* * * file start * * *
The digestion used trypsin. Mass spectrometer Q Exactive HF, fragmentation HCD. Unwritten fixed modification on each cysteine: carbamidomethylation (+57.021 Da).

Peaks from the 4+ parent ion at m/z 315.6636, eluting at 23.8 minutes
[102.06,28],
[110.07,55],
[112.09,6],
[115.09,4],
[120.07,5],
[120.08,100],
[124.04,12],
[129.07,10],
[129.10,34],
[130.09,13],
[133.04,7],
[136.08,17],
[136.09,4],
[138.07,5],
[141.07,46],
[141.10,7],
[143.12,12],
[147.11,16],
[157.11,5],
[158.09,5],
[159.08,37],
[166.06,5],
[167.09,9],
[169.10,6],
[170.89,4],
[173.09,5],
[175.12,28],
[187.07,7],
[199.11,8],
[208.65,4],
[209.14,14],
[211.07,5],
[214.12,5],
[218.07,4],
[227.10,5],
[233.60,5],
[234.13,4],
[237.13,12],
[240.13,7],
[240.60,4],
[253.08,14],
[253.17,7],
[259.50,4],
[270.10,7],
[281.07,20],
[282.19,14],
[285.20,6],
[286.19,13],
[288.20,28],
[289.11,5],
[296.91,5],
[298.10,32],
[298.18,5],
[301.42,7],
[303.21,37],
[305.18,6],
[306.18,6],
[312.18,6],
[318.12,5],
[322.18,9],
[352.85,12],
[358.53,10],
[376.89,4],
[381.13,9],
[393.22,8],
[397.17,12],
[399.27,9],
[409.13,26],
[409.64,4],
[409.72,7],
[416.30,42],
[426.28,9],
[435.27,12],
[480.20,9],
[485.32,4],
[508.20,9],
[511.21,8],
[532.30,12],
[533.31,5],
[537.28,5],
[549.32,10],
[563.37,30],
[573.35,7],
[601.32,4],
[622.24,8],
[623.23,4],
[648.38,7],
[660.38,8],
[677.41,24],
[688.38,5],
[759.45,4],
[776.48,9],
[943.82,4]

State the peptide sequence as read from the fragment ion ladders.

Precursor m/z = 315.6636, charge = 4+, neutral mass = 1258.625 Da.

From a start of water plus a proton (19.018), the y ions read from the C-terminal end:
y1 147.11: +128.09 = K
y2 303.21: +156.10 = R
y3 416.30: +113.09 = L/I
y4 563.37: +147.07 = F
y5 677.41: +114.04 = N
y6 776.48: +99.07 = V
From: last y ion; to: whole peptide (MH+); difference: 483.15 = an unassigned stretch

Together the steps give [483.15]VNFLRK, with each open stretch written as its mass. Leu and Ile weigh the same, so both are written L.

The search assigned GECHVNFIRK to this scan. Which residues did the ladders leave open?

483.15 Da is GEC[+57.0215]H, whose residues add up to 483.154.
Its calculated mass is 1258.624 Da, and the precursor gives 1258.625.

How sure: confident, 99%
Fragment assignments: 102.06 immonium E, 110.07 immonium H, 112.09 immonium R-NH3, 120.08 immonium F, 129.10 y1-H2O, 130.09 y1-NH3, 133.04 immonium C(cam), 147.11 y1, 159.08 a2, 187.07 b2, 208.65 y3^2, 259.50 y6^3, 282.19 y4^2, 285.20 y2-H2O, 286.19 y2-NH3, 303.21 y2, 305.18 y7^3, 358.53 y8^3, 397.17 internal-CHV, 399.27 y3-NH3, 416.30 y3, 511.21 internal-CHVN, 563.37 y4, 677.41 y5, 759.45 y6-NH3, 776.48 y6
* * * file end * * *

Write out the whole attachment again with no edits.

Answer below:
The digestion used trypsin. Mass spectrometer Q Exactive HF, fragmentation HCD. Unwritten fixed modification on each cysteine: carbamidomethylation (+57.021 Da).

Peaks from the 4+ parent ion at m/z 315.6636, eluting at 23.8 minutes
[102.06,28],
[110.07,55],
[112.09,6],
[115.09,4],
[120.07,5],
[120.08,100],
[124.04,12],
[129.07,10],
[129.10,34],
[130.09,13],
[133.04,7],
[136.08,17],
[136.09,4],
[138.07,5],
[141.07,46],
[141.10,7],
[143.12,12],
[147.11,16],
[157.11,5],
[158.09,5],
[159.08,37],
[166.06,5],
[167.09,9],
[169.10,6],
[170.89,4],
[173.09,5],
[175.12,28],
[187.07,7],
[199.11,8],
[208.65,4],
[209.14,14],
[211.07,5],
[214.12,5],
[218.07,4],
[227.10,5],
[233.60,5],
[234.13,4],
[237.13,12],
[240.13,7],
[240.60,4],
[253.08,14],
[253.17,7],
[259.50,4],
[270.10,7],
[281.07,20],
[282.19,14],
[285.20,6],
[286.19,13],
[288.20,28],
[289.11,5],
[296.91,5],
[298.10,32],
[298.18,5],
[301.42,7],
[303.21,37],
[305.18,6],
[306.18,6],
[312.18,6],
[318.12,5],
[322.18,9],
[352.85,12],
[358.53,10],
[376.89,4],
[381.13,9],
[393.22,8],
[397.17,12],
[399.27,9],
[409.13,26],
[409.64,4],
[409.72,7],
[416.30,42],
[426.28,9],
[435.27,12],
[480.20,9],
[485.32,4],
[508.20,9],
[511.21,8],
[532.30,12],
[533.31,5],
[537.28,5],
[549.32,10],
[563.37,30],
[573.35,7],
[601.32,4],
[622.24,8],
[623.23,4],
[648.38,7],
[660.38,8],
[677.41,24],
[688.38,5],
[759.45,4],
[776.48,9],
[943.82,4]

State the peptide sequence as read from the fragment ion ladders.

Precursor m/z = 315.6636, charge = 4+, neutral mass = 1258.625 Da.

From a start of water plus a proton (19.018), the y ions read from the C-terminal end:
y1 147.11: +128.09 = K
y2 303.21: +156.10 = R
y3 416.30: +113.09 = L/I
y4 563.37: +147.07 = F
y5 677.41: +114.04 = N
y6 776.48: +99.07 = V
From: last y ion; to: whole peptide (MH+); difference: 483.15 = an unassigned stretch

Together the steps give [483.15]VNFLRK, with each open stretch written as its mass. Leu and Ile weigh the same, so both are written L.

The search assigned GECHVNFIRK to this scan. Which residues did the ladders leave open?

483.15 Da is GEC[+57.0215]H, whose residues add up to 483.154.
Its calculated mass is 1258.624 Da, and the precursor gives 1258.625.

How sure: confident, 99%
Fragment assignments: 102.06 immonium E, 110.07 immonium H, 112.09 immonium R-NH3, 120.08 immonium F, 129.10 y1-H2O, 130.09 y1-NH3, 133.04 immonium C(cam), 147.11 y1, 159.08 a2, 187.07 b2, 208.65 y3^2, 259.50 y6^3, 282.19 y4^2, 285.20 y2-H2O, 286.19 y2-NH3, 303.21 y2, 305.18 y7^3, 358.53 y8^3, 397.17 internal-CHV, 399.27 y3-NH3, 416.30 y3, 511.21 internal-CHVN, 563.37 y4, 677.41 y5, 759.45 y6-NH3, 776.48 y6